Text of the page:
Remote work isn’t the unreachable dream it used to be. More and more companies are offering remote work as an option for some of their employees — according to Buffer, at least 46% of companies are planning to permanently allow remote work.
Maybe you have to pick up kids from daycare or stay home to care for a senior family member. Others have disabilities that make commuting difficult.
Or, maybe you’re the type of person who feels more productive when you’re in control of your own work environment. If that’s the case, you’re not alone. 90% of employees feel more productive when working remotely than when working in an office.
If the idea of working remotely interests you, let’s explore how to find a remote job and make your job search easier to achieve that goal.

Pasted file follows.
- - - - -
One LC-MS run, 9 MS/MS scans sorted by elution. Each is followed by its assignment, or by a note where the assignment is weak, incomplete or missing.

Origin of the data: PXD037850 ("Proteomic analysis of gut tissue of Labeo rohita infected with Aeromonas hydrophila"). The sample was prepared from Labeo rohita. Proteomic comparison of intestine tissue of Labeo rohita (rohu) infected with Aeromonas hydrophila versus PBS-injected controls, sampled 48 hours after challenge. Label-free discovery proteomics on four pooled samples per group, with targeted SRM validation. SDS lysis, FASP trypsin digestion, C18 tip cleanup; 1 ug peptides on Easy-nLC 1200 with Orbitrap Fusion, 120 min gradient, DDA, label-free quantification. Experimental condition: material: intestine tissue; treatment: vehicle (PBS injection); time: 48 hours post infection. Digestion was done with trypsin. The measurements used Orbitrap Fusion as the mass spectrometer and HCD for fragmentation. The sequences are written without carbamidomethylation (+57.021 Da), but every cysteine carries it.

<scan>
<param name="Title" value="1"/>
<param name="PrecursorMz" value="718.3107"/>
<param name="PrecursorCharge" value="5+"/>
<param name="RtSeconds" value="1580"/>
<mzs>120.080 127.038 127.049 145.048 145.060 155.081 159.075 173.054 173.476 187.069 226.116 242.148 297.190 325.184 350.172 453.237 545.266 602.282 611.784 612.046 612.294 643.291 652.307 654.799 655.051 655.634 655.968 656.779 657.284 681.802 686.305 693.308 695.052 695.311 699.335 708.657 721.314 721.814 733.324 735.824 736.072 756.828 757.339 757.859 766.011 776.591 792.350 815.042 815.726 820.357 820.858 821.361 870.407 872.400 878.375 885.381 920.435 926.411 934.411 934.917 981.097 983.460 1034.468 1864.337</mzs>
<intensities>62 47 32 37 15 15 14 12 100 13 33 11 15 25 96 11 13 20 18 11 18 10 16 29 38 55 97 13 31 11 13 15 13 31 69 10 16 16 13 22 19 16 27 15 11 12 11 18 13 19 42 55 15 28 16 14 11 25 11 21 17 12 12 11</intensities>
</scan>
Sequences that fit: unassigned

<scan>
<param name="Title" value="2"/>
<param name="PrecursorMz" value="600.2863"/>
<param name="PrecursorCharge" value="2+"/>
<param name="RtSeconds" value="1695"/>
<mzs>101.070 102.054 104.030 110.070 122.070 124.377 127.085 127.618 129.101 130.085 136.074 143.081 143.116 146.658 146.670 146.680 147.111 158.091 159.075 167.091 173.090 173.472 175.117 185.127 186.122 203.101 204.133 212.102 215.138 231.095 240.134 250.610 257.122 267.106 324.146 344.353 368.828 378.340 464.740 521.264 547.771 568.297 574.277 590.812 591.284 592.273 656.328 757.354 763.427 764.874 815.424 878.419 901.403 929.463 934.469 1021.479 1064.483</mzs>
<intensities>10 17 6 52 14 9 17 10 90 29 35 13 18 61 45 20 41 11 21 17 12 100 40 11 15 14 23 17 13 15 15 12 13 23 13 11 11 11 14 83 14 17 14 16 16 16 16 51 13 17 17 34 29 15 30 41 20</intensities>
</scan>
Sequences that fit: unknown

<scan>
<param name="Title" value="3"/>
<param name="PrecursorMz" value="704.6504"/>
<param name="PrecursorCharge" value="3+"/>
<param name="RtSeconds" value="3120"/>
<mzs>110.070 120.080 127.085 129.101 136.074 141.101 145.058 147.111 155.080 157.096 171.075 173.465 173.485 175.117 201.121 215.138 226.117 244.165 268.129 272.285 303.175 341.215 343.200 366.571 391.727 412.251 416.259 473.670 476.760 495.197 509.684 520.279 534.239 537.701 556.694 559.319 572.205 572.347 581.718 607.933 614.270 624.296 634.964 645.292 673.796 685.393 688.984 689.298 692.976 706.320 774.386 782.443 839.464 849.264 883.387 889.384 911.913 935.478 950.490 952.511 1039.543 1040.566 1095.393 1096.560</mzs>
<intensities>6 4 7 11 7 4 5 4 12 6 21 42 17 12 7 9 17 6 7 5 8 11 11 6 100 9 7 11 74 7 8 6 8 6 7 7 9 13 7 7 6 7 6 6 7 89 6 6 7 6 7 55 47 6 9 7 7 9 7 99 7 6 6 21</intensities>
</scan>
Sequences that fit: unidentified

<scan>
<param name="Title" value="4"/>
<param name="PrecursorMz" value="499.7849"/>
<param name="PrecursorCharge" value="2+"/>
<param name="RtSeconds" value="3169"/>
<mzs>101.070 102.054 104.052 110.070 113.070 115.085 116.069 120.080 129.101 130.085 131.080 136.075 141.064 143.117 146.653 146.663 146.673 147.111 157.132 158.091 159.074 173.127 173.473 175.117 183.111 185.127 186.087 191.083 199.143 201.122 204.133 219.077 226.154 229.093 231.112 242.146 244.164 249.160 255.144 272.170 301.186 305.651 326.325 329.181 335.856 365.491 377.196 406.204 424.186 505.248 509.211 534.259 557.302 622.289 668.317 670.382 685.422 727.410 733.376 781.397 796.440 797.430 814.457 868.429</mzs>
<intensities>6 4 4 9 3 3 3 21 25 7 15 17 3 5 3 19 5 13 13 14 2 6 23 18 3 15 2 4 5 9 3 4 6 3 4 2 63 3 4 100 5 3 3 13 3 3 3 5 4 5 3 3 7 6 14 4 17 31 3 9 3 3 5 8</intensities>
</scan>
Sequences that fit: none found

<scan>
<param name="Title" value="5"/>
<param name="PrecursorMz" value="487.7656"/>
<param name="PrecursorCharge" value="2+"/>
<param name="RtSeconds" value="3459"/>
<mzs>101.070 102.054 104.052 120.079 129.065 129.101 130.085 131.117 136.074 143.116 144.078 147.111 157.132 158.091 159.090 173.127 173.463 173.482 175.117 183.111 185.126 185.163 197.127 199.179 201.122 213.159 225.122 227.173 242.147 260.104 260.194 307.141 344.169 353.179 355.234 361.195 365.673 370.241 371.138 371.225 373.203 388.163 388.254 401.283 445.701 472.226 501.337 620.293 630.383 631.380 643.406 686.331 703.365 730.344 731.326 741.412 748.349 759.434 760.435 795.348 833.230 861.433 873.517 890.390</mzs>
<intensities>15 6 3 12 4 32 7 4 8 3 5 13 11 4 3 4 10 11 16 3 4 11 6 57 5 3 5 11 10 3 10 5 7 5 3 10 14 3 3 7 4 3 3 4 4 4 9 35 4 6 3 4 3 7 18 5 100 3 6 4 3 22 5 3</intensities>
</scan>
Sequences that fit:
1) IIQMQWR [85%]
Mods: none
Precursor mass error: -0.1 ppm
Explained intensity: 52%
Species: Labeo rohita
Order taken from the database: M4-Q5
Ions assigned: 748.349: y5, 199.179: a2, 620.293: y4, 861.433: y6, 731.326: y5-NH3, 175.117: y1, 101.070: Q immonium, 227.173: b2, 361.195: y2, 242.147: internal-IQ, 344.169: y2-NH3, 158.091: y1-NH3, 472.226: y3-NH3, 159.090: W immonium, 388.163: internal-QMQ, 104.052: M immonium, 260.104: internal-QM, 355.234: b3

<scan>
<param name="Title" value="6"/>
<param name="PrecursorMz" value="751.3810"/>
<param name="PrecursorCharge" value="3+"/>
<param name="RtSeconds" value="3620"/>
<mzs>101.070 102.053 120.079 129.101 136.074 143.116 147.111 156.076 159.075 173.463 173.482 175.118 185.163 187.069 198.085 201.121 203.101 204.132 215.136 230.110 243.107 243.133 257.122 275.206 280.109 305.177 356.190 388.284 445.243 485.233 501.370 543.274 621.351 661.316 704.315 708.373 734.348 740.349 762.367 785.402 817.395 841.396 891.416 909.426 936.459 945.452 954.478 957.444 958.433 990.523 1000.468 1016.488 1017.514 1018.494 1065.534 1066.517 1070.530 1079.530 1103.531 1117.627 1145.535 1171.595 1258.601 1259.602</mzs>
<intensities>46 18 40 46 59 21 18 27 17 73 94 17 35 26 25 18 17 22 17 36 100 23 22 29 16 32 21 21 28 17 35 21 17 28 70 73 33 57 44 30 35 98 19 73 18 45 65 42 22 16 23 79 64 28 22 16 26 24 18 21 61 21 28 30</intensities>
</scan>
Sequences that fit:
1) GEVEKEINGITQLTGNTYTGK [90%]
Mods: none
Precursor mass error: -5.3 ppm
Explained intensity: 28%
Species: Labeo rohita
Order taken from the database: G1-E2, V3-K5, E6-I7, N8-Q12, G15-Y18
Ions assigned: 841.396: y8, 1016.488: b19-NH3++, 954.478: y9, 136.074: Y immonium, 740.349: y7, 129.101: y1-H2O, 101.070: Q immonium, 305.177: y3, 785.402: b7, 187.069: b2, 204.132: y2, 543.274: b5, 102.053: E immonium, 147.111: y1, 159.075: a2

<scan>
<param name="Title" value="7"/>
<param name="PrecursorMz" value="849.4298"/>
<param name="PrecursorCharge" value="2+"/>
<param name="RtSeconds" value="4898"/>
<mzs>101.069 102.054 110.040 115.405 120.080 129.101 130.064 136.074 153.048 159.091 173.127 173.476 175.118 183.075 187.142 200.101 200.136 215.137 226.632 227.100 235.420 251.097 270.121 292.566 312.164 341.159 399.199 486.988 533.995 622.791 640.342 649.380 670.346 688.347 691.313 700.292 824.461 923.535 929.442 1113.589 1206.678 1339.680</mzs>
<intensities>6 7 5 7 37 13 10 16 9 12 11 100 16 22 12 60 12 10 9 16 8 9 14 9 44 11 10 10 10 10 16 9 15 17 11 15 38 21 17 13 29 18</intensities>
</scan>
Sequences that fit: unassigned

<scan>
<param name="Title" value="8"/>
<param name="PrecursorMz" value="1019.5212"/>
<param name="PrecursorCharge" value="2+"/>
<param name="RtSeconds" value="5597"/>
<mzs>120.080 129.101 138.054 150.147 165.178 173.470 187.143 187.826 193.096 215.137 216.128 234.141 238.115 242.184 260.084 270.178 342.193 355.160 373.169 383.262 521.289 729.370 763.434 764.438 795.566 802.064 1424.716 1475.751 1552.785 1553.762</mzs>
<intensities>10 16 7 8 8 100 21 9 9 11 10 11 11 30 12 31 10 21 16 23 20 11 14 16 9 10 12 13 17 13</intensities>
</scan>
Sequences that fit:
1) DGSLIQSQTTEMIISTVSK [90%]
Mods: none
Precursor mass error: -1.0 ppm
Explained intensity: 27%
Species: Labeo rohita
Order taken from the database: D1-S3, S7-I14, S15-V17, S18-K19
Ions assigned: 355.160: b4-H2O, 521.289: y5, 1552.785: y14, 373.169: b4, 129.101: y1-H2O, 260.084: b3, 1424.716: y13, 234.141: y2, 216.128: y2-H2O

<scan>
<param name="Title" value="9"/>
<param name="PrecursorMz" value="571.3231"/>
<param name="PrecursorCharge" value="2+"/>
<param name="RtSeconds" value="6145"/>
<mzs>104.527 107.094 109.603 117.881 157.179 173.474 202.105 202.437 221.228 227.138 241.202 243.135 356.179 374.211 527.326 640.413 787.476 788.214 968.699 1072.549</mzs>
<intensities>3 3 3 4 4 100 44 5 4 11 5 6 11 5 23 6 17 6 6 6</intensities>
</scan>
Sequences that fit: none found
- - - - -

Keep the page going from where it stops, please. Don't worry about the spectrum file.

A remote job is a type of job where you’ll work from a remote location instead of commuting to a traditional office location. When companies offer remote jobs, they understand that the nature of the work for this position can be achieved regardless of where you are.
Remote positions aren’t necessarily done from home. In reality, it can be done from anywhere. For example, some remote workers live a nomadic lifestyle in which they travel to different locations every year (or even every month). Others prefer to work in a coworking space close to their home to simulate the feeling of an office — but without the long commute.
Many remote workers also use the opportunity to visit friends and family across the country. Some manage to care for pets and children while they remain in their homes.
Remote work isn’t one-size-fits-all. Companies can adopt a variety of remote work styles, including: